Gerardo Del Real: This is Gerardo Del Real with Resource Stock Digest. Joining me today is the CEO of American Pacific Mining Corp. (USGD:CSE;USGDF:OTCPK) and the president of American Pacific Mining, Warwick Smith and Eric Saderholm, respectively. Gentlemen, how are you doing this morning?
Warwick Smith: Good. Thanks very much for having us.
Gerardo Del Real: Now, Eric, a brief introduction on your background. I know that you're a venture capitalist, I know that you've specialized in corporate finance and development for publicly traded companies. I would love if you could share just a tad bit more about your background and some of the companies you've been involved with.
Warwick Smith: I'd be happy to do so. I got involved in corporate finance, mostly on the mining side for most of my career. I got started in about 1999, had the good pleasure of working with Simon Ridgway's group for about 10 years. I got a chance to see some success with Fortuna Silver Mines, started with Fortuna Silver when it was a shell, it was about a $4 million dollar market cap at that time, and I think it has over a billion dollar valuation now. We saw some nice success there.
Had similar success in a company called Northland Resources, although that was shorter lived. It was an enjoyable time and it did very well. From there I helped found a company called Riverside Resources run by John-Mark Staude now. He's doing a great job and really banging away in Mexico. And then teamed up with Eric in 2010 on a company called Western Pacific. We worked together there until about 2014, at which point I took a little bit of time off and Eric went back to Newmont, having great success with Newmont. We had always talked about teaming up again and we were lucky enough to be put in touch together by NOVO to see the Tuscarora asset and decided it was time to team back up. So here we are and took American Pacific Public in March of this year.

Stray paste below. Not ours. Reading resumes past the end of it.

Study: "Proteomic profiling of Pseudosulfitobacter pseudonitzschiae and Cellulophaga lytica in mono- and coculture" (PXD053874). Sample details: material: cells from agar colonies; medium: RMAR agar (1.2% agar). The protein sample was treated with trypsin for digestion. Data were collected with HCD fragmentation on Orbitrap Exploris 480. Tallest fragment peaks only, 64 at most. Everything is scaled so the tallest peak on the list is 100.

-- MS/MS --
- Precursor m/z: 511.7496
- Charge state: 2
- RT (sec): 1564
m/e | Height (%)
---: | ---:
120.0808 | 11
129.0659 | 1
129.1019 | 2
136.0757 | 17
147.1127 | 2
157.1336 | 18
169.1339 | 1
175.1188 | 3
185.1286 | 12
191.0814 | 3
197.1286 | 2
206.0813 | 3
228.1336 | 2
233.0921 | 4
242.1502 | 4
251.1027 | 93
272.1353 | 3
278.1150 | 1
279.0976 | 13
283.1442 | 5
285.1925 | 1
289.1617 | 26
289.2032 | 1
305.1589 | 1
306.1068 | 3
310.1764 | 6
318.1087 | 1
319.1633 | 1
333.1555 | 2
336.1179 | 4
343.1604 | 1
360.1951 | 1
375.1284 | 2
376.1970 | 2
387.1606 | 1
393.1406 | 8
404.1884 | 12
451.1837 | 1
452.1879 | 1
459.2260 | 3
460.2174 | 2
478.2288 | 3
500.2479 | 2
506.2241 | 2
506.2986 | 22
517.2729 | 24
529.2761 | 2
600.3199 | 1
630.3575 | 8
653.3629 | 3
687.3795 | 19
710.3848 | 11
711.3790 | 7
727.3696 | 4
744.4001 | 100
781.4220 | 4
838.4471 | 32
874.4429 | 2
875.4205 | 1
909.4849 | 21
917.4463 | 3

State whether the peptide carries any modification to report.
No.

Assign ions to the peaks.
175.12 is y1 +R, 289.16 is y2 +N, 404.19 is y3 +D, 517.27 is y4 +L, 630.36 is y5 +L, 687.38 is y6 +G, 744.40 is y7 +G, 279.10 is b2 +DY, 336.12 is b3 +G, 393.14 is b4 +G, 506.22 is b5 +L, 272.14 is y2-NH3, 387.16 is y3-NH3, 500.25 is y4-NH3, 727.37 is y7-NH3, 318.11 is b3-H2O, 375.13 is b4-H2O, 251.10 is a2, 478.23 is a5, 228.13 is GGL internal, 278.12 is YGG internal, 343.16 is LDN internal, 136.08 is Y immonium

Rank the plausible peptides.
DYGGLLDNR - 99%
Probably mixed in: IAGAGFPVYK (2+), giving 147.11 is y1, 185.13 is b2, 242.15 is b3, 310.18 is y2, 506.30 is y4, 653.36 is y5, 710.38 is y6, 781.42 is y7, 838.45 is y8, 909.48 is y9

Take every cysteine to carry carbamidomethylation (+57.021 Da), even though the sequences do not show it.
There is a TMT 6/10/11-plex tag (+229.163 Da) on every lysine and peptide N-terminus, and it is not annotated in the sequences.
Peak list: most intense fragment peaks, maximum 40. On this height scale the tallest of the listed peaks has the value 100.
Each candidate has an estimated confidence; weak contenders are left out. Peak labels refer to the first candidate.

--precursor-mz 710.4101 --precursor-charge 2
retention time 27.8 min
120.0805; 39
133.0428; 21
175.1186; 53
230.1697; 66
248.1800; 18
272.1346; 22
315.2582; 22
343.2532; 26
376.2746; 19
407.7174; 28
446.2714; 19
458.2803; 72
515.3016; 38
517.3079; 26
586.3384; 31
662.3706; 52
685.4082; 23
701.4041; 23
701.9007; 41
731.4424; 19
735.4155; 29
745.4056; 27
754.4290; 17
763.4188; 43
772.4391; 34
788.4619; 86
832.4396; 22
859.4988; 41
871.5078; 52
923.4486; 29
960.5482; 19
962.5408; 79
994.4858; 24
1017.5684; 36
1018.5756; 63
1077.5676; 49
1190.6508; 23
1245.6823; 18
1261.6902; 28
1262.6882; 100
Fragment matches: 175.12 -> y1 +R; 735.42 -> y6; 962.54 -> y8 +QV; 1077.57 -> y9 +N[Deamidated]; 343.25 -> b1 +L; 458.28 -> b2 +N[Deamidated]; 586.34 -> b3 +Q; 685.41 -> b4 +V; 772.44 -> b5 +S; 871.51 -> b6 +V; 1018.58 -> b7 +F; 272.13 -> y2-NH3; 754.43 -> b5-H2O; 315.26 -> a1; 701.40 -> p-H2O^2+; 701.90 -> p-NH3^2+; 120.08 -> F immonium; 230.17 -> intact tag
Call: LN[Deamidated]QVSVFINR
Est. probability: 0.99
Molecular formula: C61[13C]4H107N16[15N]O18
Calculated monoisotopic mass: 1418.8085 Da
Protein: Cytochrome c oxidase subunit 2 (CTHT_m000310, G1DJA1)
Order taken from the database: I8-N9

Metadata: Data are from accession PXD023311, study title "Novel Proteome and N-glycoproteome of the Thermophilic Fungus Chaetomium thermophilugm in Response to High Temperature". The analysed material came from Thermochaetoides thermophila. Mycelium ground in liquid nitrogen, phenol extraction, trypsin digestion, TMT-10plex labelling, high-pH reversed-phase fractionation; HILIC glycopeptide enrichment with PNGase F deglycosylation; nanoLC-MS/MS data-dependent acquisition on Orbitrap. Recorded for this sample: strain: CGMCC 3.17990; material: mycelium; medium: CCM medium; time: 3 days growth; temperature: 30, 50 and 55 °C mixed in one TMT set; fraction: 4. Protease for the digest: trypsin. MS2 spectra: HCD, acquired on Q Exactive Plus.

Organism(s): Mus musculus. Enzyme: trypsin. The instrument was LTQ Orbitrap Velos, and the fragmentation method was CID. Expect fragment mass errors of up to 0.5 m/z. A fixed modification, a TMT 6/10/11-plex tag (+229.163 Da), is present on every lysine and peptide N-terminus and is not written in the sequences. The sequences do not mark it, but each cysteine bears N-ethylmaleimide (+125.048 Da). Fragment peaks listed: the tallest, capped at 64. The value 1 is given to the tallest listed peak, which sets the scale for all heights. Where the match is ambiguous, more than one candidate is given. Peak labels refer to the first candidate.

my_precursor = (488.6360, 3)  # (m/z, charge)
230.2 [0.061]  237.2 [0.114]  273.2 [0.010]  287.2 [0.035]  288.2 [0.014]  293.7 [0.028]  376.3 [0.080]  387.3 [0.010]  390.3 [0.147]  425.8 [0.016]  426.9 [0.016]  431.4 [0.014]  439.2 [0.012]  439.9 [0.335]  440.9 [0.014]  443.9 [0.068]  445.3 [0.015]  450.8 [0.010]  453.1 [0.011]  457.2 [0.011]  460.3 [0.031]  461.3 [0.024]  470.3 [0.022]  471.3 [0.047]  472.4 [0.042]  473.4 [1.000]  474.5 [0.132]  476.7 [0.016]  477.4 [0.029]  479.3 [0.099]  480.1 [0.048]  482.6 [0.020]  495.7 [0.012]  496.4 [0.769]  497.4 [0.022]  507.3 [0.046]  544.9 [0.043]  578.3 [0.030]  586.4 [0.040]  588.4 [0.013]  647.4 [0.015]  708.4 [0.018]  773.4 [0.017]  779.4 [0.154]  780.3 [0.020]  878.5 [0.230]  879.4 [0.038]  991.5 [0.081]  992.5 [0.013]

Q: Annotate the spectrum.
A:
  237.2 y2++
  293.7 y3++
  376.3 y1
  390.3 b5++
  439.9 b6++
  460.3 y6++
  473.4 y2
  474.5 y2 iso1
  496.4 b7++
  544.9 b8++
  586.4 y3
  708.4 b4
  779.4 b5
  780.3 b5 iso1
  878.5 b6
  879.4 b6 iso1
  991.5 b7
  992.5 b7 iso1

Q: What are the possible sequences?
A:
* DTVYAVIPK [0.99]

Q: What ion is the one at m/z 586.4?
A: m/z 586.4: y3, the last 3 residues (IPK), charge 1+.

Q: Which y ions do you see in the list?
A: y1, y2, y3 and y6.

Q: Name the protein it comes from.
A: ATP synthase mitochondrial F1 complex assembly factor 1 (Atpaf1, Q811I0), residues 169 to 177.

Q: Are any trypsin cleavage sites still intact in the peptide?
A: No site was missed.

Gerardo Del Real: Eric, it was mentioned that you were with Newmont and I understand that you were there for a total of 15 years I think and two different stints. Is that accurate?
Eric Saderholm: That's correct. I started there in 1994 and then left for the junior market to go work with Rob McEwen at US Gold in 2006. I went on my own in 2008 and then Warwick and I teamed up in 2010. I went back to Newmont in 2016 and became the Manager for Exploration for the Western U.S. I enjoyed it a lot, but I had an agenda when I went and I think we accomplished it. When Warwick and I had this opportunity—I think we make a good team—I jumped ship and came back to work with Warwick.
Gerardo Del Real: Eric, you being the Carlin Trend Exploration Manager and Regional Geologist is important for the flagship. Let's talk about the flagship, which, of course, you just mentioned. It's the Tuscarora Project. It's a high-grade gold prospect. It's located between two major gold trends in Nevada. Can you tell me a bit more about the project?
Eric Saderholm: It's unique in the fact that it's an epithermal high-level system. So it's a vein system, coarse gold, high grade. But the age of the mineralization is 39 million, which makes it about the same age as the Carlin mineralization. So it's unique in that fashion. About that time, 39 million to 42 million years ago, is when probably 300 million ounces of gold was pumped into the crust. And I don't think anyone knows exactly why, but the Cortez Trend, the Carlin Trend, and the Tuscarora area all got mineralized about the same time. So a tremendous influx of metal and that sets it apart from the smaller deposits around. It has potential to have a much bigger budget; it's just a matter of exploring it well and staying funded and drilling and exploring.
Gerardo Del Real: That's important, and another important point I understand is that the project has been drilled before by both NOVO and Newcrest. Is that accurate?